Desire, Satisfaction, Greed, and Other Talismans

David Krueger, M.D.

Several years ago I was talking with a woman who had recently acquired a great deal of wealth.  We were discussing restaurants, and she mentioned that she had dined the previous evening at the most fashionable and esteemed one in town, known for both “the poetry of French food” and its sumptuous dessert cart with two dozen world-class choices.  She said that she had ordered one of everything on the dessert cart.

I said, “Wow. How was that experience?”

She said simply, “I was disappointed. I was surprised at how quickly I lost my desire.” 

I told her how someone else made that discovery some time ago.  The novelist Thomas Mann described how his father taught him about desire.  His father assured him that once in his life, he could eat as many cream puffs as the wanted.  He led Thomas to a pastry shop to let his dream come true.  Mann recognized how quickly, as he put it, “I reached the limit of desire, which I had believed to be infinite.” 

If we want too much of something, we are afraid of losing it and possibly never having it again.  So we believe we have to consume or hoard to ensure that it will not go away or run out.  We actually become greedy when what we get is not really what we want, and it fails to satisfy. If one dessert doesn’t do the trick, maybe the entire cart will.  If one million dollars isn’t enough, then maybe ten million dollars will be.  We become greedy out of the recognition that neither the dessert nor the dollar will nor truly satisfy, never well enough for long enough.  Yet we magically believe that more would be better, and that more will counter the greed. 

Yet our desires may be unrealistic for a reason: by excessive desires, our disappointment keeps us going.  A perpetual series of occasions for hope.  We continue to desire by having goals just out of reach, or never quite reaching them.  If someone feels that losing a final five pounds will bring happiness, then the five pounds will never be lost, as the illusion of happiness would then have to be confronted.  We must ensure that we will never be fully satisfied, or our fantasy would then have to be confronted.  Wanting more means never giving up.

Like the perfectionist, good enough is inadequate. It is better to travel hopefully than to arrive; for upon arrival, the illusion of perfection would be illuminated.  The perfectionist organizes his behavior to see clearly to the end of his desire, yet to avoid arriving—so hope won’t have to be buried.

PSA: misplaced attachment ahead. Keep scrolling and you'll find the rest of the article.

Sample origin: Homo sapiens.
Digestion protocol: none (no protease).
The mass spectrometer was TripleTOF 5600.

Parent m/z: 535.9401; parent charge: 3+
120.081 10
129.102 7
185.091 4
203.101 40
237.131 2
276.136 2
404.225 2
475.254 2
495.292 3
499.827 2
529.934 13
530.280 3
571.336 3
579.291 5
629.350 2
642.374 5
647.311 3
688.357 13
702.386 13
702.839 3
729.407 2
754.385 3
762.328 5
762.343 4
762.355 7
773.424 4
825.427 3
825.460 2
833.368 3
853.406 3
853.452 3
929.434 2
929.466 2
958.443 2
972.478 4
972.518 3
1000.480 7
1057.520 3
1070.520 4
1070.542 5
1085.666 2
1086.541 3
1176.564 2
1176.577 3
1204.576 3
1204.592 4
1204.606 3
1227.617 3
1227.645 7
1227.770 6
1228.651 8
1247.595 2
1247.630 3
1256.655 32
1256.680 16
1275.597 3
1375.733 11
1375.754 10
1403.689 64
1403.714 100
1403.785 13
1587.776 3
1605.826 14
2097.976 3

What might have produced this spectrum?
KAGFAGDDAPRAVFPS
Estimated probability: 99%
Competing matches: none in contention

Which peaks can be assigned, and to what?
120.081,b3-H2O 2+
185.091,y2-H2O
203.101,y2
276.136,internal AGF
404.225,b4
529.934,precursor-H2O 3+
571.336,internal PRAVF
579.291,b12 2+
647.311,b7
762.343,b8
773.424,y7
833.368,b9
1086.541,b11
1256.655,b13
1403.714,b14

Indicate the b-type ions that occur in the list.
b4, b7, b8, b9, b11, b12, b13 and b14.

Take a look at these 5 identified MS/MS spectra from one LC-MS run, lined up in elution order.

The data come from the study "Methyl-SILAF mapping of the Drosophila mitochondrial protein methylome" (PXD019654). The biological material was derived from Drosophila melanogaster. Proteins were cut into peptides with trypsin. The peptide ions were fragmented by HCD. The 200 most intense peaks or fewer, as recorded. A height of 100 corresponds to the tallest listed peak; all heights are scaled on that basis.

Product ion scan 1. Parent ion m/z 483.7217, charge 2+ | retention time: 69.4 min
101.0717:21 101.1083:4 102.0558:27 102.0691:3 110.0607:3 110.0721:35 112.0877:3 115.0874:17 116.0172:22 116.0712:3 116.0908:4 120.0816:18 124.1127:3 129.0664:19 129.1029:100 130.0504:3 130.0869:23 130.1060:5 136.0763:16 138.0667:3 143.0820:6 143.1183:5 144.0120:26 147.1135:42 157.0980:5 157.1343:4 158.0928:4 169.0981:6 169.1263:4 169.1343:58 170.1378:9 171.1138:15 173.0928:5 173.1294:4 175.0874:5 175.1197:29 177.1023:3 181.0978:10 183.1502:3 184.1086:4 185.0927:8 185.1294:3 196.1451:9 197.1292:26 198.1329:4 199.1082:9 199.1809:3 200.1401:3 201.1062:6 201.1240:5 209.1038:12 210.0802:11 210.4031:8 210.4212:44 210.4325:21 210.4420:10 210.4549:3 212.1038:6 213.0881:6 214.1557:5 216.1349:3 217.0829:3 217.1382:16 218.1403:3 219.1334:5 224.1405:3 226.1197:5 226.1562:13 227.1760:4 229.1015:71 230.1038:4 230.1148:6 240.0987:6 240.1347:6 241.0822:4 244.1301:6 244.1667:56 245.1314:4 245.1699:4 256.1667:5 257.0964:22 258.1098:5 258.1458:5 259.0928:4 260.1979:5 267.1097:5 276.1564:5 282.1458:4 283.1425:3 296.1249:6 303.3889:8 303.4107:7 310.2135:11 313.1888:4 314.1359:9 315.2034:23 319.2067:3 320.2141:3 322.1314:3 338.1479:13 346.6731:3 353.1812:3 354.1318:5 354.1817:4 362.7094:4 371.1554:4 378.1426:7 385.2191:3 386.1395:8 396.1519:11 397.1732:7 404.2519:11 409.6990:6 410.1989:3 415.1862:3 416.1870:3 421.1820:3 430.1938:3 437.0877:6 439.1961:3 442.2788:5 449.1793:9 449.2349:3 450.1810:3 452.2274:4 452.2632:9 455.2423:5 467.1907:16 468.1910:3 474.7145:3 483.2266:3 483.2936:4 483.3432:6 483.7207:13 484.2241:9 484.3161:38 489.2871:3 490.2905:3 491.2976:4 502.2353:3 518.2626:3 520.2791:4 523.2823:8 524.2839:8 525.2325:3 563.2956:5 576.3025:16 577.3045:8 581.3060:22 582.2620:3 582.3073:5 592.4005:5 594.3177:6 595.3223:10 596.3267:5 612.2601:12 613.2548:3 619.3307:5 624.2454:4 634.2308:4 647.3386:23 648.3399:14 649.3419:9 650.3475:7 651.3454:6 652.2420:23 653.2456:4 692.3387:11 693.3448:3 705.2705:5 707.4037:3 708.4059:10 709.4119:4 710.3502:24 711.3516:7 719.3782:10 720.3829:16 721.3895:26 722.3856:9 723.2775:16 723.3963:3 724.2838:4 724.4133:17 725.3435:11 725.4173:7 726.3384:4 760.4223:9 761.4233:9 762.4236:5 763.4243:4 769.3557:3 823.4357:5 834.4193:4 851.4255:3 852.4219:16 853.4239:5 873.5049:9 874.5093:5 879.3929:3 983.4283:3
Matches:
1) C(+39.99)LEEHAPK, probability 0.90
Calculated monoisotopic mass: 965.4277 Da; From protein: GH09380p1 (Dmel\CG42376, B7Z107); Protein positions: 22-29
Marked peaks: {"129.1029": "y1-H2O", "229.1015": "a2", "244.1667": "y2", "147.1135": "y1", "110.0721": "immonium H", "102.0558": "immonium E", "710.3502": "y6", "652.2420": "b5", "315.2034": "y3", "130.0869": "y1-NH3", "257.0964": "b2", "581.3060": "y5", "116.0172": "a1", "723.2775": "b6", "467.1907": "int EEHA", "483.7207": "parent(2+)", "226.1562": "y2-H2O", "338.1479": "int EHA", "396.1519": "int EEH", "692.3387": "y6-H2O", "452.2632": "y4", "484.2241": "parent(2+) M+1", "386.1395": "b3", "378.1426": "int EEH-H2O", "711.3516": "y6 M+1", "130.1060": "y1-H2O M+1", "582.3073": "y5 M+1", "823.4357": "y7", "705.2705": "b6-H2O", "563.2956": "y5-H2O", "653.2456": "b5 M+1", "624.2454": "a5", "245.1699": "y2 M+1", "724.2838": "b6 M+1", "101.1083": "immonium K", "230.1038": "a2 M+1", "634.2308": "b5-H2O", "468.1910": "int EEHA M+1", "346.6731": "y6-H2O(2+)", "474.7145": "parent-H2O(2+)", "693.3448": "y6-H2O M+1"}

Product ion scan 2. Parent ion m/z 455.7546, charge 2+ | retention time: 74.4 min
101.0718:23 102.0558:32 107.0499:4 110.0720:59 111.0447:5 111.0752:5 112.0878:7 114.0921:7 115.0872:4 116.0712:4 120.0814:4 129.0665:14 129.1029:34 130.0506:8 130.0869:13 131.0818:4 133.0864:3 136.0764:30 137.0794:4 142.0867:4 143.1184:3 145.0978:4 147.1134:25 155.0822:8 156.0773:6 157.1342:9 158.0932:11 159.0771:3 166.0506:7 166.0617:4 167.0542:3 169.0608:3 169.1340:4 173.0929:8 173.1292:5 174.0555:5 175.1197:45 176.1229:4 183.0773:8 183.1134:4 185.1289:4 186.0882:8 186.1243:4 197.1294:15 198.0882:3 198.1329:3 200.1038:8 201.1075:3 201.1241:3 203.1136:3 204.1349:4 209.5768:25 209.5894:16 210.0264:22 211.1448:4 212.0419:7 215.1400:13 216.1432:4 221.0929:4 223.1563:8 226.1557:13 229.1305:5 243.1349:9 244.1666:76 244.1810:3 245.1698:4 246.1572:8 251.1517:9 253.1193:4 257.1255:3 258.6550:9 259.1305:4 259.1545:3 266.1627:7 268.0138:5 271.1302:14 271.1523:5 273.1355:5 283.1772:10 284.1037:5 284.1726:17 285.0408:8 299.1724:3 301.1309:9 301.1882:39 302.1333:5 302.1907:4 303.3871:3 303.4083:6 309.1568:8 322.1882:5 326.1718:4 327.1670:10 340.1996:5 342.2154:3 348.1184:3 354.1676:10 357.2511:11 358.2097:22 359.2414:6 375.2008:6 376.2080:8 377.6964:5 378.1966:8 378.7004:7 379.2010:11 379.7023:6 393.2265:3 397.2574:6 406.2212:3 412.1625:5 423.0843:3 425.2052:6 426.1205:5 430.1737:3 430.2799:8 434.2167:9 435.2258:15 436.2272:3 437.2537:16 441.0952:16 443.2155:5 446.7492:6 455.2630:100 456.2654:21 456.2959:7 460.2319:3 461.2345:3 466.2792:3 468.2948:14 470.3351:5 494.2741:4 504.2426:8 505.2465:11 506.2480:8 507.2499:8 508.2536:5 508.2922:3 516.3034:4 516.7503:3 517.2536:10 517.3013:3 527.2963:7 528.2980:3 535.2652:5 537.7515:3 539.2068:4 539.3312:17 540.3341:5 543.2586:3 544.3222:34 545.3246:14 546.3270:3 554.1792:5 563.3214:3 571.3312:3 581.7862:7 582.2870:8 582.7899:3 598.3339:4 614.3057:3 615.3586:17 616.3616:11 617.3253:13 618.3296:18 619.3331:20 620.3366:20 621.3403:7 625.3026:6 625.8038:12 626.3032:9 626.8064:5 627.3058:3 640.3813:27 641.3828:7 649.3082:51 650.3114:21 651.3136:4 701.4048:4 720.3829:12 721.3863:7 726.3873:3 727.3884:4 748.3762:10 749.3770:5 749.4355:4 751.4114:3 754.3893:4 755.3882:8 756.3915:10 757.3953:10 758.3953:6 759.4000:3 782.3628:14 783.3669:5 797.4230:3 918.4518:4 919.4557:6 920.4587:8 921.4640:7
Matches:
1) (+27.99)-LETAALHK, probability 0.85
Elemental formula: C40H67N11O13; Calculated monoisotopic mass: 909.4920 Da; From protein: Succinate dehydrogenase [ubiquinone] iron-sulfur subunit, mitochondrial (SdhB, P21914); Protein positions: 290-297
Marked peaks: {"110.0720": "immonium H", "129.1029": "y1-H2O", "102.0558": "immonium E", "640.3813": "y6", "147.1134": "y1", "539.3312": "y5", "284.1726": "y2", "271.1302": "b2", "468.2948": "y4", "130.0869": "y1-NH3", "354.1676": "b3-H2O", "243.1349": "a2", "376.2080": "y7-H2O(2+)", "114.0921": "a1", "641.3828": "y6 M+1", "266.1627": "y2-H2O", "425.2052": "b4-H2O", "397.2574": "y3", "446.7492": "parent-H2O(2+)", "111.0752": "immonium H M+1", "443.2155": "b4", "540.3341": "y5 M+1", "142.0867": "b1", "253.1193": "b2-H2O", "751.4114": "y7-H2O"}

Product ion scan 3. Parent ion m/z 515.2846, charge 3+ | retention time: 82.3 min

Greed (actually defined as the rapacious desire for more) creates an insatiable desire for acquisition of things, pleasures, experiences.  Greed insures that we do not have to fear making the wrong choice, or make choices at all.  The fantasy of credible wealth imagines unlimited choices.  That way, one is never wrong.  If you have everything, then you don’t need to choose.  If you order everything on the dessert cart, no choice has to be made.  So you can never be wrong, or feel that you made an unwise choice. If my friend had chosen one dessert, it meant that not only that she would mourn the unknown pleasures, but that she might also be wrong. 

Greed, a state of mind of wanting to have everything, unlimited, at any time, defends against the fear of dissatisfaction, self-cures feelings of helplessness.  Links to an insatiable desire:  food, sex, or money become identifiable emblems of this process. 

Although we usually want more then we have, rather than notice that our desires may be unrealistic, we are more inclined to think that the world (or others) let us down. 

When we achieve satisfaction in our lives, it is often by recognizing not only what we want and need, but what “good enough” is.  When we are rich and can eat as much as we want, we quickly discover how much is enough.  So problems of food and money are really about energy and self-regulation.  The most balanced individuals are those who are contained by self-regulation, by having a plan and sticking to it. 

That our desire for love or money is insatiable is not the problem.  Perhaps, it’s the point, the purpose. How we handle the impossible and engage the ineffable ghostwrites our character.